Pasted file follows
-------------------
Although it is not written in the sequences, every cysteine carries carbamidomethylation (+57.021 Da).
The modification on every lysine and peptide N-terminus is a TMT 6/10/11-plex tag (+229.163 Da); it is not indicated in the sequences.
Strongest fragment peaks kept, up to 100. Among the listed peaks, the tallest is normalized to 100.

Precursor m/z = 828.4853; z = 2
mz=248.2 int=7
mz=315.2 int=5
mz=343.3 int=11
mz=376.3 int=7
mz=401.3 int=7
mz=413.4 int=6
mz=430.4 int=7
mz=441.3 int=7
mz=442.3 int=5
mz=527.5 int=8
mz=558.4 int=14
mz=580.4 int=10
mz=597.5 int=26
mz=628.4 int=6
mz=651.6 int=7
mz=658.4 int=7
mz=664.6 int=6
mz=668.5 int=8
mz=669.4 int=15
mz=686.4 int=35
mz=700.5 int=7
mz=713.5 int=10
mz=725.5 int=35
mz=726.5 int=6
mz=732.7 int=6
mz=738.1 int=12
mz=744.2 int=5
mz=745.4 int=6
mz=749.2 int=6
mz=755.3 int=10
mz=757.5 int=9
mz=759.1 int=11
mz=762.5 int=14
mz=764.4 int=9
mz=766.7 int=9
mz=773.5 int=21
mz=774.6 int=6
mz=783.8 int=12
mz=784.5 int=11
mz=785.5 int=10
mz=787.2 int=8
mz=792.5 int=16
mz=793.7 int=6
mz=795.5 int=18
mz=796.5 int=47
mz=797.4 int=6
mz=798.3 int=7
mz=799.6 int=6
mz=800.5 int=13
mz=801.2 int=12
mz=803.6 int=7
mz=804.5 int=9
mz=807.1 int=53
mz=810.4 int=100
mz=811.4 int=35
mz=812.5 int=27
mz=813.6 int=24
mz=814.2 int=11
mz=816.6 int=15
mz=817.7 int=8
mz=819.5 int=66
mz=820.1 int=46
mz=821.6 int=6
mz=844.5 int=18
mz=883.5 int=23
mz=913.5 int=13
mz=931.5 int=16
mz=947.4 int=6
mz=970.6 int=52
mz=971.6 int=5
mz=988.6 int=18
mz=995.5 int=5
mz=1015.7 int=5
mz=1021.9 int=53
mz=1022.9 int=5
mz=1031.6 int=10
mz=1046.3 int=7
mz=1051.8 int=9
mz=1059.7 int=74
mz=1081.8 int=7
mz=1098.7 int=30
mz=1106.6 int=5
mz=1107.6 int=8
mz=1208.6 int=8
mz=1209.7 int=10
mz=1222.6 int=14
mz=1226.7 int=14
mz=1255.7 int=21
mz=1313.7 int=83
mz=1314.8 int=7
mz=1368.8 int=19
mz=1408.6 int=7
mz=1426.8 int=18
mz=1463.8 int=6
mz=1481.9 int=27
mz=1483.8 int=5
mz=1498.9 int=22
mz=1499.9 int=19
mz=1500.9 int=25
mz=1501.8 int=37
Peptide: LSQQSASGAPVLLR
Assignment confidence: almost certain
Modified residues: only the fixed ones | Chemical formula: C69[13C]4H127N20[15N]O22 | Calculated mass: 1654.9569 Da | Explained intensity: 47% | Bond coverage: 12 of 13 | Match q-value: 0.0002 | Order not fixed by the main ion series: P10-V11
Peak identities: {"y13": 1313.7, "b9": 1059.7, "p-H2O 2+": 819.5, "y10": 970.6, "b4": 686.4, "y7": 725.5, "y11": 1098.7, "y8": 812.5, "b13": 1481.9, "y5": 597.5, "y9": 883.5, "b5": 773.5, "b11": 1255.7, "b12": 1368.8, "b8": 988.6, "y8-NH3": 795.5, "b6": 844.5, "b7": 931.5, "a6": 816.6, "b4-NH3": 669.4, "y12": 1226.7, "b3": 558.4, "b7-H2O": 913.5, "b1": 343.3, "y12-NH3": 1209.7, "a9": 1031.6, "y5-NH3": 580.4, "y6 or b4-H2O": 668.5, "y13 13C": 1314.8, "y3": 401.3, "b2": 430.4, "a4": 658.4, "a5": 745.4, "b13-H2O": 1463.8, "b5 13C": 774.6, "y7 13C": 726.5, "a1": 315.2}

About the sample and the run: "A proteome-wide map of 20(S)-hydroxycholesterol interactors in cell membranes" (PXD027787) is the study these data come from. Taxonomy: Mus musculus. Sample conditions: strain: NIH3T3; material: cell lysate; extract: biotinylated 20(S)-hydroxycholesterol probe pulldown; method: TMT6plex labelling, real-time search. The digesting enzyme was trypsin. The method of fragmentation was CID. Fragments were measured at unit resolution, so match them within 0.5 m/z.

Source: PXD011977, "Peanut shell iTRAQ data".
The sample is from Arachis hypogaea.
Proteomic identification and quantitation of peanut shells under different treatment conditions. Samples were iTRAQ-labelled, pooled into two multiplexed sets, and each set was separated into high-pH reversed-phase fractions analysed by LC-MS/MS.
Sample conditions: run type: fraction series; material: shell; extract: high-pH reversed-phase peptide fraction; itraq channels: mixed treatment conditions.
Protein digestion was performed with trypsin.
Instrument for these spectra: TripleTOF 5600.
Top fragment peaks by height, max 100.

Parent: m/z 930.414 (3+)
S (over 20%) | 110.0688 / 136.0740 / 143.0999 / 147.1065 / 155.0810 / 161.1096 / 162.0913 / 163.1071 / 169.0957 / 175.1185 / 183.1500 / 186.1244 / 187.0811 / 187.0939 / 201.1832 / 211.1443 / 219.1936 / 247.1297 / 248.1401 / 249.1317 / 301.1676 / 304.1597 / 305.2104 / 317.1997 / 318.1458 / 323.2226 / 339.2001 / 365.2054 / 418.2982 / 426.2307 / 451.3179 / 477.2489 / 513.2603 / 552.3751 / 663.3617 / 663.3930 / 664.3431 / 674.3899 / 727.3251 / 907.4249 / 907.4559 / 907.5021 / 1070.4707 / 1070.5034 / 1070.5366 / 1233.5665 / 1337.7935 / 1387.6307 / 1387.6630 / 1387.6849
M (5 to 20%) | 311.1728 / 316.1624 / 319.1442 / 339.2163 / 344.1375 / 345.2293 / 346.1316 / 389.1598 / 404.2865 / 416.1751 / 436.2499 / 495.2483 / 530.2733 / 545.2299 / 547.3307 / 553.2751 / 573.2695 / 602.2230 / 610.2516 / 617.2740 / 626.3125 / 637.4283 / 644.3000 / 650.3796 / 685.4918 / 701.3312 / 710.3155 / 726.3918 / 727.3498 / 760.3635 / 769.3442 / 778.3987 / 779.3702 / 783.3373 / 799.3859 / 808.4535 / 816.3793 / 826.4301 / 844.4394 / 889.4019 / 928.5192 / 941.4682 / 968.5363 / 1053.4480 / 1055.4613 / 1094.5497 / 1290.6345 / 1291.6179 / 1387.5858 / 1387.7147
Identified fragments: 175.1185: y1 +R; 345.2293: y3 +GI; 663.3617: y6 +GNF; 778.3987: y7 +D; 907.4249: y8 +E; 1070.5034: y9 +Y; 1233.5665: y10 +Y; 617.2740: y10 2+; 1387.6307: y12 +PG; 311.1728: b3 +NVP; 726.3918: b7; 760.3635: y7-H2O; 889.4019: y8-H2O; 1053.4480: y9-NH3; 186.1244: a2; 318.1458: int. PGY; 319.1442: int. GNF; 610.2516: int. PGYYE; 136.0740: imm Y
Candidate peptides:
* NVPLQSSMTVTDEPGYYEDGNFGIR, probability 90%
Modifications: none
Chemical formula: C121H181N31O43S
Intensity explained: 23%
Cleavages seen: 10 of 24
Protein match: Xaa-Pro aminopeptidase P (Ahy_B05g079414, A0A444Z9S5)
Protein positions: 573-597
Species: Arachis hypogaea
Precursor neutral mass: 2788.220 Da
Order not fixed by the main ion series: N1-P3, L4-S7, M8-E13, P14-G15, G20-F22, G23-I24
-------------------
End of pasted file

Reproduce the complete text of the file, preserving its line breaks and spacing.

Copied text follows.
Although it is not written in the sequences, every cysteine carries carbamidomethylation (+57.021 Da).
The modification on every lysine and peptide N-terminus is a TMT 6/10/11-plex tag (+229.163 Da); it is not indicated in the sequences.
Strongest fragment peaks kept, up to 100. Among the listed peaks, the tallest is normalized to 100.

Precursor m/z = 828.4853; z = 2
mz=248.2 int=7
mz=315.2 int=5
mz=343.3 int=11
mz=376.3 int=7
mz=401.3 int=7
mz=413.4 int=6
mz=430.4 int=7
mz=441.3 int=7
mz=442.3 int=5
mz=527.5 int=8
mz=558.4 int=14
mz=580.4 int=10
mz=597.5 int=26
mz=628.4 int=6
mz=651.6 int=7
mz=658.4 int=7
mz=664.6 int=6
mz=668.5 int=8
mz=669.4 int=15
mz=686.4 int=35
mz=700.5 int=7
mz=713.5 int=10
mz=725.5 int=35
mz=726.5 int=6
mz=732.7 int=6
mz=738.1 int=12
mz=744.2 int=5
mz=745.4 int=6
mz=749.2 int=6
mz=755.3 int=10
mz=757.5 int=9
mz=759.1 int=11
mz=762.5 int=14
mz=764.4 int=9
mz=766.7 int=9
mz=773.5 int=21
mz=774.6 int=6
mz=783.8 int=12
mz=784.5 int=11
mz=785.5 int=10
mz=787.2 int=8
mz=792.5 int=16
mz=793.7 int=6
mz=795.5 int=18
mz=796.5 int=47
mz=797.4 int=6
mz=798.3 int=7
mz=799.6 int=6
mz=800.5 int=13
mz=801.2 int=12
mz=803.6 int=7
mz=804.5 int=9
mz=807.1 int=53
mz=810.4 int=100
mz=811.4 int=35
mz=812.5 int=27
mz=813.6 int=24
mz=814.2 int=11
mz=816.6 int=15
mz=817.7 int=8
mz=819.5 int=66
mz=820.1 int=46
mz=821.6 int=6
mz=844.5 int=18
mz=883.5 int=23
mz=913.5 int=13
mz=931.5 int=16
mz=947.4 int=6
mz=970.6 int=52
mz=971.6 int=5
mz=988.6 int=18
mz=995.5 int=5
mz=1015.7 int=5
mz=1021.9 int=53
mz=1022.9 int=5
mz=1031.6 int=10
mz=1046.3 int=7
mz=1051.8 int=9
mz=1059.7 int=74
mz=1081.8 int=7
mz=1098.7 int=30
mz=1106.6 int=5
mz=1107.6 int=8
mz=1208.6 int=8
mz=1209.7 int=10
mz=1222.6 int=14
mz=1226.7 int=14
mz=1255.7 int=21
mz=1313.7 int=83
mz=1314.8 int=7
mz=1368.8 int=19
mz=1408.6 int=7
mz=1426.8 int=18
mz=1463.8 int=6
mz=1481.9 int=27
mz=1483.8 int=5
mz=1498.9 int=22
mz=1499.9 int=19
mz=1500.9 int=25
mz=1501.8 int=37
Peptide: LSQQSASGAPVLLR
Assignment confidence: almost certain
Modified residues: only the fixed ones | Chemical formula: C69[13C]4H127N20[15N]O22 | Calculated mass: 1654.9569 Da | Explained intensity: 47% | Bond coverage: 12 of 13 | Match q-value: 0.0002 | Order not fixed by the main ion series: P10-V11
Peak identities: {"y13": 1313.7, "b9": 1059.7, "p-H2O 2+": 819.5, "y10": 970.6, "b4": 686.4, "y7": 725.5, "y11": 1098.7, "y8": 812.5, "b13": 1481.9, "y5": 597.5, "y9": 883.5, "b5": 773.5, "b11": 1255.7, "b12": 1368.8, "b8": 988.6, "y8-NH3": 795.5, "b6": 844.5, "b7": 931.5, "a6": 816.6, "b4-NH3": 669.4, "y12": 1226.7, "b3": 558.4, "b7-H2O": 913.5, "b1": 343.3, "y12-NH3": 1209.7, "a9": 1031.6, "y5-NH3": 580.4, "y6 or b4-H2O": 668.5, "y13 13C": 1314.8, "y3": 401.3, "b2": 430.4, "a4": 658.4, "a5": 745.4, "b13-H2O": 1463.8, "b5 13C": 774.6, "y7 13C": 726.5, "a1": 315.2}

About the sample and the run: "A proteome-wide map of 20(S)-hydroxycholesterol interactors in cell membranes" (PXD027787) is the study these data come from. Taxonomy: Mus musculus. Sample conditions: strain: NIH3T3; material: cell lysate; extract: biotinylated 20(S)-hydroxycholesterol probe pulldown; method: TMT6plex labelling, real-time search. The digesting enzyme was trypsin. The method of fragmentation was CID. Fragments were measured at unit resolution, so match them within 0.5 m/z.

Source: PXD011977, "Peanut shell iTRAQ data".
The sample is from Arachis hypogaea.
Proteomic identification and quantitation of peanut shells under different treatment conditions. Samples were iTRAQ-labelled, pooled into two multiplexed sets, and each set was separated into high-pH reversed-phase fractions analysed by LC-MS/MS.
Sample conditions: run type: fraction series; material: shell; extract: high-pH reversed-phase peptide fraction; itraq channels: mixed treatment conditions.
Protein digestion was performed with trypsin.
Instrument for these spectra: TripleTOF 5600.
Top fragment peaks by height, max 100.

Parent: m/z 930.414 (3+)
S (over 20%) | 110.0688 / 136.0740 / 143.0999 / 147.1065 / 155.0810 / 161.1096 / 162.0913 / 163.1071 / 169.0957 / 175.1185 / 183.1500 / 186.1244 / 187.0811 / 187.0939 / 201.1832 / 211.1443 / 219.1936 / 247.1297 / 248.1401 / 249.1317 / 301.1676 / 304.1597 / 305.2104 / 317.1997 / 318.1458 / 323.2226 / 339.2001 / 365.2054 / 418.2982 / 426.2307 / 451.3179 / 477.2489 / 513.2603 / 552.3751 / 663.3617 / 663.3930 / 664.3431 / 674.3899 / 727.3251 / 907.4249 / 907.4559 / 907.5021 / 1070.4707 / 1070.5034 / 1070.5366 / 1233.5665 / 1337.7935 / 1387.6307 / 1387.6630 / 1387.6849
M (5 to 20%) | 311.1728 / 316.1624 / 319.1442 / 339.2163 / 344.1375 / 345.2293 / 346.1316 / 389.1598 / 404.2865 / 416.1751 / 436.2499 / 495.2483 / 530.2733 / 545.2299 / 547.3307 / 553.2751 / 573.2695 / 602.2230 / 610.2516 / 617.2740 / 626.3125 / 637.4283 / 644.3000 / 650.3796 / 685.4918 / 701.3312 / 710.3155 / 726.3918 / 727.3498 / 760.3635 / 769.3442 / 778.3987 / 779.3702 / 783.3373 / 799.3859 / 808.4535 / 816.3793 / 826.4301 / 844.4394 / 889.4019 / 928.5192 / 941.4682 / 968.5363 / 1053.4480 / 1055.4613 / 1094.5497 / 1290.6345 / 1291.6179 / 1387.5858 / 1387.7147
Identified fragments: 175.1185: y1 +R; 345.2293: y3 +GI; 663.3617: y6 +GNF; 778.3987: y7 +D; 907.4249: y8 +E; 1070.5034: y9 +Y; 1233.5665: y10 +Y; 617.2740: y10 2+; 1387.6307: y12 +PG; 311.1728: b3 +NVP; 726.3918: b7; 760.3635: y7-H2O; 889.4019: y8-H2O; 1053.4480: y9-NH3; 186.1244: a2; 318.1458: int. PGY; 319.1442: int. GNF; 610.2516: int. PGYYE; 136.0740: imm Y
Candidate peptides:
* NVPLQSSMTVTDEPGYYEDGNFGIR, probability 90%
Modifications: none
Chemical formula: C121H181N31O43S
Intensity explained: 23%
Cleavages seen: 10 of 24
Protein match: Xaa-Pro aminopeptidase P (Ahy_B05g079414, A0A444Z9S5)
Protein positions: 573-597
Species: Arachis hypogaea
Precursor neutral mass: 2788.220 Da
Order not fixed by the main ion series: N1-P3, L4-S7, M8-E13, P14-G15, G20-F22, G23-I24